WRITTEN BY Jennifer Terlouw, email@example.com
On Friday, February 21st, CALS SAIGE hosted Dr. Carlos Iglesias, the new Director of the Plant Breeding Consortium at NC State, for an international seminar presentation. Dr. Iglesias opened his seminar by quizzing the CALS faculty and students in attendance, “What is the crop with the highest farm gate value in Sub-Saharan Africa?” The responses were overwhelmingly in favor of cassava, given its sustainability, but Dr. Iglesias revealed that yams were, in fact, the correct answer.
The breeding of yams is complex, according to Dr. Iglesias’ expertise, but they’re believed to produce a phytochemical called diosgenin that is involved in current studies to measure its beneficial effects on cancer. Through this example, Dr. Iglesias was able to easily demonstrate the ways that plant breeding can act as an interdisciplinary bridge to connect agriculture to other sciences. However, connection is a much broader theme in Dr. Iglesias’ experiences.
Growing up in a farming community in southwest Uruguay, Dr. Iglesias’ grandmother ran the local post office, where his interest in international connections first began. Dr. Iglesias was fascinated by internationally addressed mail as a child, always looking to see if there were new countries he hadn’t yet seen mail from.
Issues of John Deere’s The Furrow were also of great interest to him, when they arrived in the mail. As a child, he always hoped to see new wheat balers in the magazine, determined that he would one day work in baling. Dr. Iglesias recalls that upon graduating elementary school, he presented his mother with the copy of The Furrow in which Norman Borlaug won the Nobel Peace Prize, telling her that he wanted to become a farmer one day.
Dr. Iglesias went on to obtain a degree in agronomy from the Universidad de la Republica,-Uruguay, a doctorate in plant breeding and crop physiology from Iowa State University, a master’s degree in agricultural economics from Purdue University, and an MBA in food and agribusiness from Indiana State University. His change of paths is attributed to an encouragement from his grandmother, Blanca Rosa de Los Santos de Iglesias:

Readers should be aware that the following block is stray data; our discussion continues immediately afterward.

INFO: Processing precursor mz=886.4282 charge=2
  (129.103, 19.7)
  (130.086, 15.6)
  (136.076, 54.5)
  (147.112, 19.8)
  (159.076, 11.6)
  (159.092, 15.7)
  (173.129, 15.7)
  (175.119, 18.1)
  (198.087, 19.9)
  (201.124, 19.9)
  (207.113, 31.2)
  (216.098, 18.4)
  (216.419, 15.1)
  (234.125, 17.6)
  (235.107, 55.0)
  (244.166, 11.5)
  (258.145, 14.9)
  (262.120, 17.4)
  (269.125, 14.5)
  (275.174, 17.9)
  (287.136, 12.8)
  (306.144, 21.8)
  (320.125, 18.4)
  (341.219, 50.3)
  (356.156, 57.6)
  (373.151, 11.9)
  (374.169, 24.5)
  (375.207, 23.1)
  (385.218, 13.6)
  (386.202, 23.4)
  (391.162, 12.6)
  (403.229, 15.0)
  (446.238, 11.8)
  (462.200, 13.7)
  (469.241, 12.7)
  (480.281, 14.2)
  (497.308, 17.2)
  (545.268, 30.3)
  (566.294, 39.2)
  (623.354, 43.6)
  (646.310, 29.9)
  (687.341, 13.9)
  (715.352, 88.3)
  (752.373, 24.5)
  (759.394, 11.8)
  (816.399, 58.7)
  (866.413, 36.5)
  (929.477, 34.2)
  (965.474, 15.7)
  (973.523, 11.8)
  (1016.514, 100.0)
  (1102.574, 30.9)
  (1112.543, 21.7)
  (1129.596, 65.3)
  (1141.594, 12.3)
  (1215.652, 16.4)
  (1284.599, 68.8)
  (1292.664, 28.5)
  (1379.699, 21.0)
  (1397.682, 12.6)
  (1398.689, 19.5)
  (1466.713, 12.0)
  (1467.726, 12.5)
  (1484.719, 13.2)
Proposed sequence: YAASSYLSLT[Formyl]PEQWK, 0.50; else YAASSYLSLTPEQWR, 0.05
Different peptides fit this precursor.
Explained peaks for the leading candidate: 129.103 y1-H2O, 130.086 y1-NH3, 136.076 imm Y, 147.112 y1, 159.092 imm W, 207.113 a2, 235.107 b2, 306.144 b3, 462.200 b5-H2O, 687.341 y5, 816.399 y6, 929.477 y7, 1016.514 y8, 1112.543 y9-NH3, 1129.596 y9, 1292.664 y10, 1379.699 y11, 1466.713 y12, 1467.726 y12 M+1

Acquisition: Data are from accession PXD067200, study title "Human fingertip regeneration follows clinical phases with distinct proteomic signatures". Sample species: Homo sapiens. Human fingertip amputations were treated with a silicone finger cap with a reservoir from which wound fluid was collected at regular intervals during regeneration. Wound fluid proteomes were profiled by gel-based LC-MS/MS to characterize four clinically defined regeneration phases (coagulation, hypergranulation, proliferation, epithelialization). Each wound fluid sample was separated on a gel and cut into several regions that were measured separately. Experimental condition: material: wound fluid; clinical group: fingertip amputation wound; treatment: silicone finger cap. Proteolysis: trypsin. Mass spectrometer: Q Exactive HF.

“Study so that you can help people.”
Dr. Iglesias also stressed to CALS students the importance of forming new connections and nurturing existing connections, especially those with advisors and faculty under which they’ve studied.
One such connection of Dr. Iglesias’, Dr. Richard Shibles of Iowa State University, is the perfect example of the ways that these relationships change lives and remain important long after someone’s time working with a specific program has ended. With Dr. Shibles’ help, Dr. Iglesias was able to work from Brazil to assist with cassava farming in Africa. This arrangement allowed Dr. Iglesias to take his family with him while pursuing his dream, ensuring a healthy work and life balance for him.
Recently, feeling called to contact Dr. Shibles again after years of separation, Dr. Iglesias found his contact information and reached out to him. According to Dr. Shibles, he had not heard from another student in 6 years.
In Dr. Iglesias’ view, the people we meet on personal and professional journeys and our connections to them matter the most. If the conversations with connections stop, it’s important to pick them up right where they left off. Connections are always ongoing and growing them over time develops a healthy personal and professional network.
Dr. Iglesias describes plant breeding as an industry in a similar way. What was once a “one man band” operation that required one professional to execute many jobs at once has now become a collaborative team effort that requires connections and interdisciplinary skills. This higher awareness of connectivity scales across the plant breeding industry, in fact.
Over the last forty or fifty years, Dr. Iglesias has perceived a shift from an industry focus on food security to a broadening focus on food availability, affordability, nutritional quality, safety, sustainability, and transparency. The growing connectivity between international agricultural communities has offered a window into the nuanced needs of differing groups, allowing for the plant breeding field to address a broader set of needs. To quote Dr. Iglesias,
“Diverse partners [in research] can bring great synergy and results.”